Nail Fungus Can Be Painful

Nail Fungus Can Be Painful

Nail Fungus Can Be Painful

Nail fungus, also known as onychomycosis or tinea unguium, is a common condition affecting the fingernails or toes. It is caused by a fungus called a dermatophyte, which feeds on keratin, the protein that makes up the nails. Other types of fungi, as well as yeast and mold, can also cause nail fungus.

Older adults are more likely to develop fungus as the nails become thicker and more brittle with age, making them more prone to infection. In addition, failing to keep the nails clean and trimmed can increase the risk of fungus on your nails.

Nails that are damaged or injured are more susceptible to infection. In addition, wearing shoes that are too tight can create a warm and moist environment for fungi to thrive. And excessive sweating can create a moist environment that is conducive to the growth of fungi.

Certain medical conditions, such as diabetes, circulatory problems, and a weakened immune system, can increase the risk of nail fungus. In addition, spending a lot of time in pools or other bodies of water can increase the risk of fungus, as the fungi that cause the infection can survive in water. Using nail clippers, files, or other personal grooming items used by someone with nail fungus can also increase the risk of infection.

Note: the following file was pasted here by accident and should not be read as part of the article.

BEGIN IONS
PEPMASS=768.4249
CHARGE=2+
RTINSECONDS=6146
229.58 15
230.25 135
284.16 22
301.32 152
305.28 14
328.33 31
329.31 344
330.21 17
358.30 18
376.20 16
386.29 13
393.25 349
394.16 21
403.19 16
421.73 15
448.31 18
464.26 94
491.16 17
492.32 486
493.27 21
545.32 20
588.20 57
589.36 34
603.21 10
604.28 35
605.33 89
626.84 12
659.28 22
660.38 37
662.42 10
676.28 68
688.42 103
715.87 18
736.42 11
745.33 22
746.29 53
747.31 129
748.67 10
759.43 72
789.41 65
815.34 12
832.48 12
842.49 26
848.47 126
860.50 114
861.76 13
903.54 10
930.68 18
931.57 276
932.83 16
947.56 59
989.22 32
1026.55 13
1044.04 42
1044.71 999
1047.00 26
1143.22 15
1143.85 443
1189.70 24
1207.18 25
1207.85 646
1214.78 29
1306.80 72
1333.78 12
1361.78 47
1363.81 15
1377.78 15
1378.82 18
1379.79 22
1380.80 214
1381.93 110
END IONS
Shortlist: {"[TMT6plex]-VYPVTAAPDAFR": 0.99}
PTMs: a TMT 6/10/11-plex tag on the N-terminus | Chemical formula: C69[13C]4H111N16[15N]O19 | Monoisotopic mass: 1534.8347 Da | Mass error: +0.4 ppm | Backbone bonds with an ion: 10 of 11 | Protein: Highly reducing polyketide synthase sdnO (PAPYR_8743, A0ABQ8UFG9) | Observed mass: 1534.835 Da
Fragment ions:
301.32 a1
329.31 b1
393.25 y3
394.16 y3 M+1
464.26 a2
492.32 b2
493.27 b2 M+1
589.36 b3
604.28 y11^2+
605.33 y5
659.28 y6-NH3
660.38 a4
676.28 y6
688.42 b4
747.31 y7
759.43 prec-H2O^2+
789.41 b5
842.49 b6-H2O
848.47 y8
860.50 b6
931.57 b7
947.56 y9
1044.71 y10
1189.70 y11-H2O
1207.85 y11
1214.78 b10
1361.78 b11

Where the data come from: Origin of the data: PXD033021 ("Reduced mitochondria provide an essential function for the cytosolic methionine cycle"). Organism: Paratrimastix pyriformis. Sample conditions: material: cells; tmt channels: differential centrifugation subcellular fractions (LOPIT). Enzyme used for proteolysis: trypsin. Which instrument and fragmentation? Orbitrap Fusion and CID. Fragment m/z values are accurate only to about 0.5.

The symptoms of nail fungus are hard to ignore. The nails may become thick and difficult to trim. They may become brittle and break easily. Sometimes, the nails become yellow, brown, or green and may produce a foul smell. It may lift off the nail bed, causing pain and discomfort. Sometimes, white spots may also appear on the nails.

Treating Nail Fungus

Antifungal medication is the most common treatment for fungus. In addition, your healthcare provider may prescribe an oral antifungal medication. Such medications include terbinafine (Lamisil) or itraconazole (Sporanox), or topical medication, such as efinaconazole (Jublia) or amorolfine (Loceryl). These medications work by killing the fungi that cause the infection.

Only your medical practitioner can prescribe topical ointments, such as miconazole (Monistat) or clotrimazole (Lotrimin). You would apply these ointments directly to the affected nail.
Laser treatment can be an effective option for treating fungus. They may use a laser to kill the fungi that cause the infection. In severe cases of fungus, your healthcare provider may recommend surgically removing the infected nail.

No one would recommend to ignore nail fungus. If left untreated, fungus can cause the infected nail to become thicker, harder, and more brittle, and it may become painful to wear shoes or walk. The infection can also spread to other nails, leading to more serious health problems.

In addition, ignoring nail fungus can lead to a delay in treatment, making it more difficult to clear the infection. If you suspect nail fungus, it is important to see a healthcare provider for a proper diagnosis and treatment. Early treatment can help prevent the infection from worsening and can help improve the chances of a successful outcome. It is also important to follow the treatment plan recommended by a healthcare provider. And complete the entire treatment course to ensure the infection is completely cleared.